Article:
No-deal Brexit could hit scheme funding by 5%

The overall funding level of pension schemes could be hit by around 5 per cent in the event of a no-deal Brexit, XPS Investment has warned.

Issuing its Brexit update – a pension investment perspective today, 24 January, XPS Investment chief investment officer Simeon Willis warned that no deal could reduce the funding level of schemes by 5.3 per cent, while a “good deal” could see overall funding grow by 5 per cent.

Willis said: “Roughly speaking a typical scheme might be 5 per cent worse off with a no deal and 5 per cent better off with a good deal.”

According to XPS, “typical” scheme liabilities could rise by 15 per cent, offset slightly by an asset rise of 7.4 per cent, while a good deal would see 12.5 per cent fall in liabilities and a 7 per cent fall in assets.

“Where we find ourselves now is that markets are pricing in the possibility of a no deal Brexit,” he added.

“The two things that weren’t effected the way we expected was currency and gilt yields and on reflection this was because a no-deal Brexit was already being thought about and to some extent captured at that point already.

“If gilt yields rise that’s generally a good thing for all schemes, because most schemes are less than fully hedged.”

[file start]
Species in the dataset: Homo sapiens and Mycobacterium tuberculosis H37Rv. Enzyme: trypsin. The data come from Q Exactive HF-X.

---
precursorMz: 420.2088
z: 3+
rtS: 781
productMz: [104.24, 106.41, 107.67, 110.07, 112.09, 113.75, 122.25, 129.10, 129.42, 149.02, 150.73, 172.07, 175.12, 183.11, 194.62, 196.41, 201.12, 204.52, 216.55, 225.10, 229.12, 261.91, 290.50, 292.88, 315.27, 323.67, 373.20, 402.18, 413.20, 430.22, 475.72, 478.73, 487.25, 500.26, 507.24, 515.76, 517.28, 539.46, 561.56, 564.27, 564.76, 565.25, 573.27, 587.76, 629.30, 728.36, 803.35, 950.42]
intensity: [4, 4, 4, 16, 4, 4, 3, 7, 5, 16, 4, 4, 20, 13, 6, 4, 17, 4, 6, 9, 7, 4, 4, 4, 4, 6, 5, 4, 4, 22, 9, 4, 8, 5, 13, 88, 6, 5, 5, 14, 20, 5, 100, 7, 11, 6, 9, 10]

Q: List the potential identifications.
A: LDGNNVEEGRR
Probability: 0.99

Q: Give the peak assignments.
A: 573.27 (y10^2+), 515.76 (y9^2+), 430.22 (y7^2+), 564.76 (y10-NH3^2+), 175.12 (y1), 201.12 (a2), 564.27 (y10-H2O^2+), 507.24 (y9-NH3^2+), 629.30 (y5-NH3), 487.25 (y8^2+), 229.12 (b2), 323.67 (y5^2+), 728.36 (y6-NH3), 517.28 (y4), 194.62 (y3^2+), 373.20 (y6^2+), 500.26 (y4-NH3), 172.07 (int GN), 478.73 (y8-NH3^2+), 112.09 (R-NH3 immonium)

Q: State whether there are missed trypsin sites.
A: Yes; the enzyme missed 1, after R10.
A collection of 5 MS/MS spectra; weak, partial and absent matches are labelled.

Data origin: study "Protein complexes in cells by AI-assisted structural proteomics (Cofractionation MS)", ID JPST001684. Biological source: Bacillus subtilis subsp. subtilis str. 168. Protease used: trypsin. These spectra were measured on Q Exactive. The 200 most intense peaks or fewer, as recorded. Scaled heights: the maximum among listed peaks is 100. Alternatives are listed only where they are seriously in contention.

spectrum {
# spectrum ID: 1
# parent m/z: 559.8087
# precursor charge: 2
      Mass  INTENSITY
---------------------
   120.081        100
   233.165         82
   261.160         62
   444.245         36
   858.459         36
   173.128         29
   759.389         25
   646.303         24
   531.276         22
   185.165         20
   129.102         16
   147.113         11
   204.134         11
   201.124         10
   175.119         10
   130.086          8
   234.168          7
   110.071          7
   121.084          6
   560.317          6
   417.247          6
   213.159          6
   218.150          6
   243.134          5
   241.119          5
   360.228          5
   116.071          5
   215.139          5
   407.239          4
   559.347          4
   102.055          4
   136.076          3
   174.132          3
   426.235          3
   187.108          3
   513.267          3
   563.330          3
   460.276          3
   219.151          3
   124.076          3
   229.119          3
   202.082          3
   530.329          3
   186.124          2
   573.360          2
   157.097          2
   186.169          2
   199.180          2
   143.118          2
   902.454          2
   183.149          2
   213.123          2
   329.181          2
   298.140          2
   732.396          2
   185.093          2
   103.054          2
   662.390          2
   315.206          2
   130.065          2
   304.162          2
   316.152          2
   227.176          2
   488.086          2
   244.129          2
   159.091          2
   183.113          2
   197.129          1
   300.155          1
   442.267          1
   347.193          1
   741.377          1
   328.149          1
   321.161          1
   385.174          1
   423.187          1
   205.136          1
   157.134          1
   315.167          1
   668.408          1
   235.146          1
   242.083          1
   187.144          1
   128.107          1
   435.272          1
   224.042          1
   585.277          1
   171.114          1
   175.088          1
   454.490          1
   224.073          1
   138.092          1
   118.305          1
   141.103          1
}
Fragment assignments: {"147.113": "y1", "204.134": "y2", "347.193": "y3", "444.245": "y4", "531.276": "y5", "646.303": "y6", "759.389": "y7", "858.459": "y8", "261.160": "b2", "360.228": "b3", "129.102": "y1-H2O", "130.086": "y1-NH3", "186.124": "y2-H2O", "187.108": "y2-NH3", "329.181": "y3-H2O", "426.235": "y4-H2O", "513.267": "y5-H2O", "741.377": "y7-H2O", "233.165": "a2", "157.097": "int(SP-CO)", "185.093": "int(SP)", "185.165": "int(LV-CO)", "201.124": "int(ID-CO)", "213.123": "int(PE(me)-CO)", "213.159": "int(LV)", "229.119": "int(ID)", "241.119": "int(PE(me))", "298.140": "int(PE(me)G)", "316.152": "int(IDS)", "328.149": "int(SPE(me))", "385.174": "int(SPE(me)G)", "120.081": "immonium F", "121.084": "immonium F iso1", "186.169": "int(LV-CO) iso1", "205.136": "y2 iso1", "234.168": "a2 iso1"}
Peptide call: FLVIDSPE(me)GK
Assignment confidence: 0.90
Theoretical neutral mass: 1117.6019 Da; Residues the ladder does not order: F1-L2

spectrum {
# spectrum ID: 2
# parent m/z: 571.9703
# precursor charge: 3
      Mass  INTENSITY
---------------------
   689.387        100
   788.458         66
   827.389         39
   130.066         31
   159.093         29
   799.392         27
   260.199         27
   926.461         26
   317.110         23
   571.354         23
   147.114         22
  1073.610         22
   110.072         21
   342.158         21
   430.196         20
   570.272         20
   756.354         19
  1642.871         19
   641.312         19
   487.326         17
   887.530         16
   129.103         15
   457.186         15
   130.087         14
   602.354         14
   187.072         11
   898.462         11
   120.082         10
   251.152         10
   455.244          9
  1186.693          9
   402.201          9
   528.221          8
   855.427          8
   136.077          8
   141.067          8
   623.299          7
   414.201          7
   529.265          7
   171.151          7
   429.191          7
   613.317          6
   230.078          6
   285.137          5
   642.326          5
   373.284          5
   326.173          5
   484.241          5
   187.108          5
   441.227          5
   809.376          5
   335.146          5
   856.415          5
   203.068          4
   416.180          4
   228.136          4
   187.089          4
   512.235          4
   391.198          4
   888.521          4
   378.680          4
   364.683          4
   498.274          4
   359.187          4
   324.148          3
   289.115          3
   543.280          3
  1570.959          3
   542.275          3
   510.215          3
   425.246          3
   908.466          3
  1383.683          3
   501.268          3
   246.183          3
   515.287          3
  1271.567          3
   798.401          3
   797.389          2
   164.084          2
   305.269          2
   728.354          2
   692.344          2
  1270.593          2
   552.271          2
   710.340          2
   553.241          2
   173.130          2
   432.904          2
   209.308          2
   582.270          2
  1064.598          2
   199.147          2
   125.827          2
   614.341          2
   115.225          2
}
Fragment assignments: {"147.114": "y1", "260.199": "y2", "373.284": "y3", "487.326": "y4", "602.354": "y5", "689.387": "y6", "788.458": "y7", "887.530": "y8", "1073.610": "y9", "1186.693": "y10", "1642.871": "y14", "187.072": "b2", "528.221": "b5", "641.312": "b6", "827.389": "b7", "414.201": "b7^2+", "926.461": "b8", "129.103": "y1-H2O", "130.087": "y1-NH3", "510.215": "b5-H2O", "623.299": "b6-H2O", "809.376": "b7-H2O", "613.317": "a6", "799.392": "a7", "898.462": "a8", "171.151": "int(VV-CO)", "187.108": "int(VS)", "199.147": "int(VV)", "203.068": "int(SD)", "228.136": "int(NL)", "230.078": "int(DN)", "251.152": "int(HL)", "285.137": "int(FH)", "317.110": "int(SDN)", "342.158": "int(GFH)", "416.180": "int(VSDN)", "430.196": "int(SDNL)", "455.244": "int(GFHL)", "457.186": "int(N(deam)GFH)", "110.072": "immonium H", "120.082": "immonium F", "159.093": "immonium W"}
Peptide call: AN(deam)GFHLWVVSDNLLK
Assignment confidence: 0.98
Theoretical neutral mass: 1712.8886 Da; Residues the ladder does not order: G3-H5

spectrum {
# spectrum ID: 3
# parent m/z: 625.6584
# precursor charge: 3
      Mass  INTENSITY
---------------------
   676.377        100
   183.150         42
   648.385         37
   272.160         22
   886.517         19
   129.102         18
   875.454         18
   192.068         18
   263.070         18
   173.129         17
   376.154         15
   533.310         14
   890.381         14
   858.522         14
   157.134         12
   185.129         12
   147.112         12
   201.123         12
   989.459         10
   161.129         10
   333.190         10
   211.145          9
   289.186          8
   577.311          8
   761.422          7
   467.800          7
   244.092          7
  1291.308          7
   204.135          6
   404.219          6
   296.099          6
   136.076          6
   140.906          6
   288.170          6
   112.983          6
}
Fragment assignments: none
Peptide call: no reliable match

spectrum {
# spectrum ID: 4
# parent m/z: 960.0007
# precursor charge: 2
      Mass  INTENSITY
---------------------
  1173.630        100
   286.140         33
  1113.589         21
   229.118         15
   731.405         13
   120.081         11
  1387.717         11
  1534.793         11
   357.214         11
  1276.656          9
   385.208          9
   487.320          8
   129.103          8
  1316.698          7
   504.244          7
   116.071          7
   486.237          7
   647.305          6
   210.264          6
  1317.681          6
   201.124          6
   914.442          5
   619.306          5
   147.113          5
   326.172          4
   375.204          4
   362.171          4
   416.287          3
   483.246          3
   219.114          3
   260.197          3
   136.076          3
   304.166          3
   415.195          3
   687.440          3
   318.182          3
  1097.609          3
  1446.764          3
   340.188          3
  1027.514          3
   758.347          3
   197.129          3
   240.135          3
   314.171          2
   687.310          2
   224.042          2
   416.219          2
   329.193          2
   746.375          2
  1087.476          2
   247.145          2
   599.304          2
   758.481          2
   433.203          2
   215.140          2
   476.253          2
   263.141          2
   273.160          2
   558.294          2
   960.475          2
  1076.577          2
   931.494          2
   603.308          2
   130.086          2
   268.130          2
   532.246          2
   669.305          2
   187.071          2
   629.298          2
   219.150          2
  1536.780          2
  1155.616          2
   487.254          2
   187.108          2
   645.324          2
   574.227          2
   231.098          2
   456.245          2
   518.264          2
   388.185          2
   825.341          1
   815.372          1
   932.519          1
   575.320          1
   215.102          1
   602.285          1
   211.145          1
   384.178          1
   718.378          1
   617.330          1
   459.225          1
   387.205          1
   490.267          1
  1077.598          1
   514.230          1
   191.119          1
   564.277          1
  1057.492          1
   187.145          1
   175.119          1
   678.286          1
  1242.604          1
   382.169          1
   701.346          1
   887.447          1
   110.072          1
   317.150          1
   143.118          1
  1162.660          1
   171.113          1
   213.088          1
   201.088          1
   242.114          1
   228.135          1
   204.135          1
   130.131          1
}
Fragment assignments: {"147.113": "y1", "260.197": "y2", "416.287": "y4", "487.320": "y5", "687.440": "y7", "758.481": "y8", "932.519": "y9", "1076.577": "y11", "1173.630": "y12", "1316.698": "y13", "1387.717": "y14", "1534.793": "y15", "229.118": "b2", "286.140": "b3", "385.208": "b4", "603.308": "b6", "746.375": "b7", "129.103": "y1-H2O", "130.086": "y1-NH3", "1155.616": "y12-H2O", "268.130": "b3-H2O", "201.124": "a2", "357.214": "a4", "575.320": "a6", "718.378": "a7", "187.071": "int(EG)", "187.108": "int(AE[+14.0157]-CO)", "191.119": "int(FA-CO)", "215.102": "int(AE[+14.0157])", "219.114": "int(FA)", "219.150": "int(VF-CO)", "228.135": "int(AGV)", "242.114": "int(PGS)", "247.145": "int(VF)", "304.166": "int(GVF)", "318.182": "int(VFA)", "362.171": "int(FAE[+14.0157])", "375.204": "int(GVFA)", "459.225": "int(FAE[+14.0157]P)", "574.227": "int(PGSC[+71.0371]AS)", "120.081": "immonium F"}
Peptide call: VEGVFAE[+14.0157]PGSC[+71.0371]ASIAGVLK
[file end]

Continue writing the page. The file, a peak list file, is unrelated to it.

Furthermore, Willis added that even a good deal could have a sting in the tail in regards to currency, particularly for schemes which have substantial unhedged overseas holdings.

“Some schemes, as we know there is no such thing as an average scheme, will be very exposed to these factors and we could see a good deal hitting some schemes in a way they weren’t expecting, which they need to be cautious of,” he said.

“The general ethos which we say to clients is it’s better to be immune to both sides of this equation that to one side of the other, because the outcome could be quite binary. Just think about how you make the scheme resilient in the face of uncertainty in the longer term.”

According to Willis, schemes should be thinking about lower interest rate hedging inflation, currency hedging and reducing exposure to UK equities, but conceded that it was a bit late in the day to make some of these changes.

Last week, industry members expressed their concern over the future of pensions and the impact on consumers following the heavy defeat of Prime Minister Theresa May’s Brexit deal.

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